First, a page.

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March 18, 2013 | by  | in Arts Music |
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The 20/20 Experience, Justin Timberlake

Justin Timberlake’s (or, as I affectionately refer to him: JT <3) new album, The 20/20 Experience dropped last week. The furore has been positively gargantuan. Already, internet boards are awash with comparisons to last year’s Channel Orange, or even House of Balloons. But if I had to pick an album as a reference point, I’d go with Kanye’s My Beautiful Dark Twisted Fantasy (MBDTF) in the sense that both are ALBUMS’ albums. Both sound like their artist’s creative zenith. Both are immaculately polished and probably their greatest achievements to date. And both lose an ineffable something in the process; in the same way that nothing on MBDTF moved me as much as ‘Heard ‘em Say’, or ‘Gone’; nothing on The 20/20 Experience quite captures the effervescent synth pads that begin ‘My Love’, or the drunken familiarity of ‘Senorita’ or ‘Rock Your Body’.

There’s scepticism in some circles. This album seeps with ambition, and the song-lengths reflect that—there’s not a single track on here that has a duration of less than five minutes, with most treading the seven-minute line. As such, there’s an influx of commentary—dominated by Nirvana- T-shirt-wearing, Led-Zep-listening, ‘I-was-born-in-the-wrong-generation’ Redditors—that gleefully points out the palpable irony in a former member of N*Sync saying “If Pink Floyd and Led Zeppelin can do ten-minute songs and Queen can do ten-minute songs, then why can’t we?”. The uproar here seems to be that a mere pop star has the gall— nay, the temerity!—to attempt to pen intricate, long songs, free of bloating.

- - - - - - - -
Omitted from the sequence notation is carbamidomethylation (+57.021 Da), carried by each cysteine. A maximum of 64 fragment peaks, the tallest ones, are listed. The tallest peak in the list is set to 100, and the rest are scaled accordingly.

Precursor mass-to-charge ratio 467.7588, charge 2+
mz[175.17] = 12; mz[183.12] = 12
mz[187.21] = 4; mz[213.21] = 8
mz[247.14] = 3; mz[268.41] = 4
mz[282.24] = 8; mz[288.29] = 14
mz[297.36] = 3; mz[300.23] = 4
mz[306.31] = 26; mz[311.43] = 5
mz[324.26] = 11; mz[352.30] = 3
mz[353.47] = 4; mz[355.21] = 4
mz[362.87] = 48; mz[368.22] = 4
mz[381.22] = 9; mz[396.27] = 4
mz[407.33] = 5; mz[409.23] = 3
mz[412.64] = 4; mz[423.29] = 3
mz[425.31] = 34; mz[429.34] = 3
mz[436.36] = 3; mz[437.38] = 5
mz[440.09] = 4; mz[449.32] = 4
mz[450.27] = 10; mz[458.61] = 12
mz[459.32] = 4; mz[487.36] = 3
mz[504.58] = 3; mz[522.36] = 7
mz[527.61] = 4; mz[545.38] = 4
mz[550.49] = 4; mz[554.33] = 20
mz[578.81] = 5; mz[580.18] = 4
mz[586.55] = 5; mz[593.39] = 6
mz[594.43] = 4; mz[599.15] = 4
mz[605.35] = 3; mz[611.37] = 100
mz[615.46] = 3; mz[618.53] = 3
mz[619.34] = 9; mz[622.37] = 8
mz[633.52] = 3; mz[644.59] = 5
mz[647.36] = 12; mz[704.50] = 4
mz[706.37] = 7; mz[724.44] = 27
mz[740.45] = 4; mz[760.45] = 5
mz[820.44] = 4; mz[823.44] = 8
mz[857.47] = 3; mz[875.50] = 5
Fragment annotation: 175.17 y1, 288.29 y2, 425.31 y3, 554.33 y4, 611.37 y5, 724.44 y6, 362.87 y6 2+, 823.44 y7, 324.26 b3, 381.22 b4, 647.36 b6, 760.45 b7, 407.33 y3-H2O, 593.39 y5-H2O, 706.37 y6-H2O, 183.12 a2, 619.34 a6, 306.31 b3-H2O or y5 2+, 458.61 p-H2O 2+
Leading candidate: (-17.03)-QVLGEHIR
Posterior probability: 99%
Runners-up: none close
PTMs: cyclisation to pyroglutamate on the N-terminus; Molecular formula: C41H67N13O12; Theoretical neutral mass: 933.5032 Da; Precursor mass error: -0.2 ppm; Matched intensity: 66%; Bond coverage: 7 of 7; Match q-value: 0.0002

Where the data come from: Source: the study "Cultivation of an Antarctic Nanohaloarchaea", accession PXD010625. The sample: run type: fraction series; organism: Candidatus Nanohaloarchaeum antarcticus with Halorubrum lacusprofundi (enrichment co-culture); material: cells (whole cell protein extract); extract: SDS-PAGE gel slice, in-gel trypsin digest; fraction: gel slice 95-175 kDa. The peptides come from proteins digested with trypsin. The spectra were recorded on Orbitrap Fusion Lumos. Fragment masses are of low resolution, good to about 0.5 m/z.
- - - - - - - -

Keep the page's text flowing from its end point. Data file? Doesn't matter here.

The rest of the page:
And hey—remember earlier when I called The 20/20 Experience an album’s album? The longer songs are part and parcel of that. What are pop songs for if not to repeat, again and again? How often have you heard the end of a pop song and said “I wish this song didn’t have to end”? On the The 20/20 Experience, the songs don’t end; or at least, they go on for long enough to satiate the listener without boring them. Paradoxically, then, the longer, fleshed-out songs make sure the listener’s attention is devoted to the album, not to specific songs.

And what songs they are. Though I go through lapsed periods when it comes to Timbaland, my faith has been restored. The production is absolutely pristine, combining Timbaland’s pop nous with intricate details (example: how fucking good is that typewriter effect on ‘Blue Ocean Floor’?. Honestly.) and textures that demand a headphone listen. The stellar ‘Don’t Hold The Wall’ along with ‘Tunnel Vision’ and ‘Let the Groove In’ are straight-up bangaz twisted and mutated into something sophisticated that you’ll wanna dance to (even you, honky). ‘Blue Ocean Floor’ is a damn-near perfect album closer, simultaneously serene and unsettling. The song carries such a tightly-coiled energy in the haphazard drums and reverb-heavy samples that you expect chaos to unleash any second, à la Radiohead’s ‘Videotape’. That it doesn’t is a testament to the album’s maturity and subtlety. Even Jay-Z’s piss-poor verse doesn’t entirely ruin ‘Suit and Tie’; that it’s the least-accomplished song on the album should give you an indication of the album’s quality. Haters be damned; I’m boarding the hype train. Next stop: 9.8 from Pitchfork (called it?).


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